Distribution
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Global Range: (20,000-2,500,000 square km (about 8000-1,000,000 square miles)) BREEDING: locally from northwestern Alberta to central Saskatchewan, Manitoba, northern New York (Gibbs, pers. comm.), Maine, and New Brunswick, south to southern Alberta, northeastern Montana, North Dakota, Michigan, southern Wisconsin, northern Minnesota, southern Ontario, and New England; formerly south to southern Ohio and northern Illinois (Bookhout 1995). Nested formerly in eastern California, where current nesting is a possibility. Recently rediscovered nesting in southern Oregon (Stern et al. 1993). Formerly occurred in State of Mexico, Rio Lerma Valley (subspecies GOLDMANI) where last reported in 1964 (Bookhout 1995). NON-BREEDING: mostly on Coastal Plain in southeastern U.S. from Texas to North Carolina; scattered records in California from Humboldt to Riverside Counties (Bookhout 1995).

U.S. States and Canadian Provinces
Color legend for Distribution Map
NOTE: The maps for birds represent the breeding status by state and province. In some jurisdictions, the subnational statuses for common species have not been assessed and the status is shown as not-assessed (SNR). In some jurisdictions, the subnational status refers to the status as a non-breeder; these errors will be corrected in future versions of these maps. A species is not shown in a jurisdiction if it is not known to breed in the jurisdiction or if it occurs only accidentally or casually in the jurisdiction. Thus, the species may occur in a jurisdiction as a seasonal non-breeding resident or as a migratory transient but this will not be indicated on these maps. See other maps on this web site that depict the Western Hemisphere ranges of these species at all seasons of the year.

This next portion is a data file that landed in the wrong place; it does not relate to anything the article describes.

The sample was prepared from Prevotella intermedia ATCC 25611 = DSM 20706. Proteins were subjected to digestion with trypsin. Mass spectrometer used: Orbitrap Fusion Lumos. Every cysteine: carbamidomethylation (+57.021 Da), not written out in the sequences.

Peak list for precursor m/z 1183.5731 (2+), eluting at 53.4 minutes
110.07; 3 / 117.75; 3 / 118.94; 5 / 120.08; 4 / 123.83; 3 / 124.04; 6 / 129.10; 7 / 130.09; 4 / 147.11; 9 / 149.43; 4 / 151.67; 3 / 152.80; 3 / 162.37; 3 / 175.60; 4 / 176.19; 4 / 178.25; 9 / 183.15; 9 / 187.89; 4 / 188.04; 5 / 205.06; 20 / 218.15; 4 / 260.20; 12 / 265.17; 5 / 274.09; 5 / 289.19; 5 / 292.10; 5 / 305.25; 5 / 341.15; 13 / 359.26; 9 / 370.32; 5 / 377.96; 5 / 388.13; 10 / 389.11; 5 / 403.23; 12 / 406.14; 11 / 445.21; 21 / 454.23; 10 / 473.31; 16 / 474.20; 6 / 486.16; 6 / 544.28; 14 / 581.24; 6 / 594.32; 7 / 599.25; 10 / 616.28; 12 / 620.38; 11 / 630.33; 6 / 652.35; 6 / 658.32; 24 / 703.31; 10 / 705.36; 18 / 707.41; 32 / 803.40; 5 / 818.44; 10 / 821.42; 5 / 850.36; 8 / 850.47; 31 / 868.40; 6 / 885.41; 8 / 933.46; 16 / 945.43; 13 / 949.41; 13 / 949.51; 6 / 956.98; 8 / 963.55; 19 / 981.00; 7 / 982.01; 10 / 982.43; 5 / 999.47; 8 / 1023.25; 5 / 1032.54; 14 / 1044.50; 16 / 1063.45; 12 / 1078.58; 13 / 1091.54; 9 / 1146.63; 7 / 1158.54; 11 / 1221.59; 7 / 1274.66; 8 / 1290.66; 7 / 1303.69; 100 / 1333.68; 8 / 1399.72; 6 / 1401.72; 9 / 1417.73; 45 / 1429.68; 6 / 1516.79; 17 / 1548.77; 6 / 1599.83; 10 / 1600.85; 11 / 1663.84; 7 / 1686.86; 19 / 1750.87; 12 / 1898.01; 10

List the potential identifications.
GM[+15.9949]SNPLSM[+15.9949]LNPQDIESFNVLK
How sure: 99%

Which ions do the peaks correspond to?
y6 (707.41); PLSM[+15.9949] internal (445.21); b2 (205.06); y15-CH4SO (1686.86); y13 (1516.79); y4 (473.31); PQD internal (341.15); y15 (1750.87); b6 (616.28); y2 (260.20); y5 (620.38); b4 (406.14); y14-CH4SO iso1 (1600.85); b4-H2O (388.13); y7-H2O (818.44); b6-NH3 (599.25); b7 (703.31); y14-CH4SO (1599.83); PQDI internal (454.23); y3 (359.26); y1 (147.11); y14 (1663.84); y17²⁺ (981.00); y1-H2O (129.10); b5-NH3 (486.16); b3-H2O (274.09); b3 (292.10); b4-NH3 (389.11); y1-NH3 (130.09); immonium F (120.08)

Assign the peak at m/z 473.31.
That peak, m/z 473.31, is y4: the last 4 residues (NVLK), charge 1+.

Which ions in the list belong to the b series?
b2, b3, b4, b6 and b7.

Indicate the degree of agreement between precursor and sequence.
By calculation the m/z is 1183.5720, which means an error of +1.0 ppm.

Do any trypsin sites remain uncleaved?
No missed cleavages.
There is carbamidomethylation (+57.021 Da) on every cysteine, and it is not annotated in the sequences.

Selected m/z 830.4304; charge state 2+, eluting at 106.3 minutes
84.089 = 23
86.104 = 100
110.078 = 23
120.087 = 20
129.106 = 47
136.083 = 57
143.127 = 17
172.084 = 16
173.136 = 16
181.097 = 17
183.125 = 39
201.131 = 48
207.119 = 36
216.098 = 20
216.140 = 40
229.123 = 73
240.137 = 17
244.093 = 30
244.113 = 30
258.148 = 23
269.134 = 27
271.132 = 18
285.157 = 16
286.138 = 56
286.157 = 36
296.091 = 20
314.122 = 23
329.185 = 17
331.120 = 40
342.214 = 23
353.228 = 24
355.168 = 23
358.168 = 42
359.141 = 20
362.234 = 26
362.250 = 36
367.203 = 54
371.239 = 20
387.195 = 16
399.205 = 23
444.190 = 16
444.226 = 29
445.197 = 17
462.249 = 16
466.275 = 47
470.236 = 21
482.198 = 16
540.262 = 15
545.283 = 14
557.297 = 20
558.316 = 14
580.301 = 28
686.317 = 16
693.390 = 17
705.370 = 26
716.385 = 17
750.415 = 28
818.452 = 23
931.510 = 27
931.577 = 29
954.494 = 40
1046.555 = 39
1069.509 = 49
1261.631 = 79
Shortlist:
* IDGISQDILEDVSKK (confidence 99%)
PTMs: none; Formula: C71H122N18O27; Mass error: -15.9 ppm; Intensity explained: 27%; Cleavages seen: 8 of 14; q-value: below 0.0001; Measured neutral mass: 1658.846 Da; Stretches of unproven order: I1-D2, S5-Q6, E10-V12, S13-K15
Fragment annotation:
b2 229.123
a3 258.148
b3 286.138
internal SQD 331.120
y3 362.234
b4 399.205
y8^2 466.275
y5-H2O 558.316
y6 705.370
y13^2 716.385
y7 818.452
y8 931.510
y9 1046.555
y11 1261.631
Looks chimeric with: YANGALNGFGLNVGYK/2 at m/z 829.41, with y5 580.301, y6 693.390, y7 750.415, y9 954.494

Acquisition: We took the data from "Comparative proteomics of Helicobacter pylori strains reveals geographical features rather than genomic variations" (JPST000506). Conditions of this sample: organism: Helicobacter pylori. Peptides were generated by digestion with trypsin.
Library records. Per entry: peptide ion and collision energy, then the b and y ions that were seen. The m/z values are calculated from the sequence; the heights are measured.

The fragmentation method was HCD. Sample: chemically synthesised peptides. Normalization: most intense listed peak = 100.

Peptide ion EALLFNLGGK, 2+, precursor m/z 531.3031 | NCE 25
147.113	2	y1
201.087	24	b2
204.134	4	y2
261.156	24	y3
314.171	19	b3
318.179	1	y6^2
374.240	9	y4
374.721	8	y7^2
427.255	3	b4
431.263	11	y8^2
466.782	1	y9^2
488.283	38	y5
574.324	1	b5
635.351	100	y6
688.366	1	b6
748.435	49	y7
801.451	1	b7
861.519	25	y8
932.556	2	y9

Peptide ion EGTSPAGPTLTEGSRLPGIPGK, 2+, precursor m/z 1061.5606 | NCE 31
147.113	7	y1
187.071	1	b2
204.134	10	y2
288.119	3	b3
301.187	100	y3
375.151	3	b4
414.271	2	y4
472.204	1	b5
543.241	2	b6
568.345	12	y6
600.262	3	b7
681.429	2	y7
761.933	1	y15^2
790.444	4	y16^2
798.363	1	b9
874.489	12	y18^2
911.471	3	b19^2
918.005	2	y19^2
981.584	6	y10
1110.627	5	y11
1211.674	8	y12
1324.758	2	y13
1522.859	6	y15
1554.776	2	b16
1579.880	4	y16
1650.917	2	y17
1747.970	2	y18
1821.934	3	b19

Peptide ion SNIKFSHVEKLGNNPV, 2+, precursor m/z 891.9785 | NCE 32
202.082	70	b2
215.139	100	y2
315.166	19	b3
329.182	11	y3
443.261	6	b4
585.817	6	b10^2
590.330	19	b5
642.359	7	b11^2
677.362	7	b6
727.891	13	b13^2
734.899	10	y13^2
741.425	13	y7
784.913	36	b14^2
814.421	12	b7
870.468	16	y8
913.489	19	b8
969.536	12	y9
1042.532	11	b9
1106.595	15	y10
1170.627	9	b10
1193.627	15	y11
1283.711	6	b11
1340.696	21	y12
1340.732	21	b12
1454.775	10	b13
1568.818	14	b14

Endemism: occurs (regularly, as a native taxon) in multiple nations

U.S. & Canada State/Province Distribution
United States AL, AR, CA, DC, FL, GA, IA, ILextirpated, IN, KS, KY, LA, MA, MI, MN, MO, MS, MT, NC, ND, NE, NJ, NY, OHextirpated, OR, SD, TX, VA, WI
Canada AB, BC, MB, NB, NT, NU, ON, QC, SK

Range Map
Note: Range depicted for New World only. The scale of the maps may cause narrow coastal ranges or ranges on small islands not to appear. Not all vagrant or small disjunct occurrences are depicted. For migratory birds, some individuals occur outside of the passage migrant range depicted. For information on how to obtain shapefiles of species ranges see our Species Mapping pages at www.natureserve.org/conservation-tools/data-maps-tools.

Range Map Compilers: WILDSPACETM 2002


U.S. Distribution by County Help
State County Name (FIPS Code)
CA Merced (06047)*
MI Alger (26003), Chippewa (26033), Luce (26095)*, Mackinac (26097), Roscommon (26143), Schoolcraft (26153)*
MN Aitkin (27001), Becker (27005), Beltrami (27007), Benton (27009)*, Cass (27021), Clay (27027), Clearwater (27029), Cook (27031), Crow Wing (27035)*, Itasca (27061), Kanabec (27065), Kittson (27069), Lake of the Woods (27077), Mahnomen (27087), Marshall (27089), Mille Lacs (27095), Morrison (27097), Norman (27107), Otter Tail (27111), Pennington (27113), Pine (27115), Polk (27119), Roseau (27135), Sherburne (27141)*, St. Louis (27137), Stearns (27145)*, Todd (27153), Wadena (27159), Wilkin (27167)
MO Chariton (29041), Holt (29087), Lincoln (29113), Livingston (29117), Pike (29163), Stoddard (29207), Wayne (29223)
MS Forrest (28035)*, Harrison (28047), Jackson (28059), Lamar (28073)*, Pearl River (28109)*, Stone (28131)*
MT Roosevelt (30085)*, Sheridan (30091)
ND Benson (38005), Burke (38013), Grand Forks (38035), McHenry (38049), Mountrail (38061), Sheridan (38083), Stutsman (38093)
OR Klamath (41035), Lake (41037)
SD Faulk (46049)
WI Ashland (55003), Barron (55005), Bayfield (55007), Burnett (55013), Calumet (55015), Chippewa (55017), Door (55029), Douglas (55031), Forest (55041), Langlade (55067), Marinette (55075), Marquette (55077), Monroe (55081), Oconto (55083), Oneida (55085), Sawyer (55113), Vilas (55125)
* Extirpated/possibly extirpated
U.S. Distribution by Watershed Help
Watershed Region Help Watershed Name (Watershed Code)
03 Pascagoula (03170006)+*, Black (03170007)+*, Mississippi Coastal (03170009)+, Lower Pearl. Mississippi (03180004)+*
04 Baptism-Brule (04010101)+, St. Louis (04010201)+, Beartrap-Nemadji (04010301)+, Bad-Montreal (04010302)+, Betsy-Chocolay (04020201)+*, Manitowoc-Sheboygan (04030101)+, Door-Kewaunee (04030102)+, Oconto (04030104)+, Peshtigo (04030105)+, Upper Fox (04030201)+, Wolf (04030202)+, Muskegon (04060102)+, Manistique (04060106)+, Carp-Pine (04070002)+